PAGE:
Carolina Style Eggs Benedict, Part One: The Poached Egg

Filed under: Carolina Bed and Breakfast, recipes

Because it’s April which brings Easter and Eggs and Spring,  I thought I would make the April Recipe of the Month Eggs Benedict Carolina Style.  But as I started to look at the recipe I realized that the first thing I needed to do was to make sure everyone felt comfortable with the Poached Egg.  I say that because for a long time I stayed away from this bed & breakfast classic at the Carolina Bed & Breakfast, mostly because of the difficulties (I thought) of poaching a number of eggs at once.

Two things happened to change that.  The first was a wonderful article on Serious Eats by Kenji with a great method for poaching eggs which works close to perfectly. And the second was the discovery that I could poach eggs a day or more in advance and then quickly heat them up just before serving.  Suddenly Eggs Benedict went from scary to possible.

So here’s the trick.  As you obviously know, eggs are made up of two parts: the yolk and the white.  As eggs get older the white (albumen) starts to break down.  This is great if you

egg in sieve

Drain the egg before poaching for a few minutes

want to make meringues as it makes them whip faster and higher but not so good for poaching eggs as they will form long streamers and part from the yolk in the water.  This is why everyone always says to use the freshest possible eggs when poaching them.  Again, great if you live near a farm or market where you can get super fresh eggs but most of us buy our eggs from supermarkets.  Recent articles alarmingly claim that supermarket eggs may be as much as 45 days old before you buy them.    While I think that is a rare case, there is no question that they are not as fresh as they could be and then there’s the time they have spent sitting in your fridge to consider as well.    Kenji suggests that you break the egg into a small sieve and let it drain for a minute or two before poaching it.  This has the effect of removing the wispy bits of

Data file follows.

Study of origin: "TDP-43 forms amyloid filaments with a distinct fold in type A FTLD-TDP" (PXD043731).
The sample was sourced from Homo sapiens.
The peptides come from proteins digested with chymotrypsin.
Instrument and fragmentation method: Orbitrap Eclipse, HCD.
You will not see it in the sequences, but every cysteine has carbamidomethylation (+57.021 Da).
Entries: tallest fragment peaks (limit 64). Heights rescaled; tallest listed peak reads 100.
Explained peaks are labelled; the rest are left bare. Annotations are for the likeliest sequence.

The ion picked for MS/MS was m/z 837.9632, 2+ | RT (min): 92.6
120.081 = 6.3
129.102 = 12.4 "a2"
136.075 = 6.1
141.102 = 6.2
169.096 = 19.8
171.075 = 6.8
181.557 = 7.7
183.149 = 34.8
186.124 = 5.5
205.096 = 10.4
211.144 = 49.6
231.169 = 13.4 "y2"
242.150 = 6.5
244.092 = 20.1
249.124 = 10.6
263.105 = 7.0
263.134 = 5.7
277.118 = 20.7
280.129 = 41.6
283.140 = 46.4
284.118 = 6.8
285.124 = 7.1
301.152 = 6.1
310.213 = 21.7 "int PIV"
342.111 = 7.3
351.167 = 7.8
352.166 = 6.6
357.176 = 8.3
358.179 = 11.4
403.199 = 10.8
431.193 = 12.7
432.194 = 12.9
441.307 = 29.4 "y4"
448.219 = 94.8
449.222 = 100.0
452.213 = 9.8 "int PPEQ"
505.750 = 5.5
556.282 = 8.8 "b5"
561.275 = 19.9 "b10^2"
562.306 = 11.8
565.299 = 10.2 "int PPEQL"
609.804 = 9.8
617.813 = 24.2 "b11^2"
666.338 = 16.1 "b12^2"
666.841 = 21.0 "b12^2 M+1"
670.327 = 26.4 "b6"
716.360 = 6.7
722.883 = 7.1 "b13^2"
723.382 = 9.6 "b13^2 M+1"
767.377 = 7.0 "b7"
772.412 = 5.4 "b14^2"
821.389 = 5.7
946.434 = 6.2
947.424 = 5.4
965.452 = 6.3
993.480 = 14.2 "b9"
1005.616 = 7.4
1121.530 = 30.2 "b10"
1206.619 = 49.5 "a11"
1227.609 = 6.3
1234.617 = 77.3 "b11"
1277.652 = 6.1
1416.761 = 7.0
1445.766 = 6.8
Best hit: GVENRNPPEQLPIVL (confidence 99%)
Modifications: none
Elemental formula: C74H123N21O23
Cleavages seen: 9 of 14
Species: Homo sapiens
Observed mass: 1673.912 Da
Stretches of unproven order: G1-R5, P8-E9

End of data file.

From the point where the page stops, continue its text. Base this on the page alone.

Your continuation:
Eggs in Paoching Water

Using this method, your eggs should (mostly) stay together

the white so that your egg will hold together in the water.

Now you are ready to poach the eggs.  I usually do four at a time.  Heat a large pot of water to just below a boil.  Place the eggs in the water and poach gently (just at a lower simmer) for three and a half minutes if you are doing this in advance, four to five minutes if you intend to eat it right away.  If you are making them in advance remove them from the water and immediately place them in a bowl of ice water to stop the cooking process and store in the refrigerator. The next day, heat a large pot of water once again to a low simmer.  Place the eggs in the simmering water for one and a half minutes.  This will produce a slightly runny yolk.  If you like your eggs better done cook them a minute or two longer. It’s that easy.

So now we are ready to get to Carolina Style Eggs Benedict: poached eggs served on goat cheese grit cakes with roasted red peppers and onions and Hollandaise sauce.  I’m sorry to say that this recipe is not included in my cookbook,  Our Family Table: Recipes & Lessons from a Life Abroad, so you will have to keep an eye out for my next blog coming up in a day or two!poached egg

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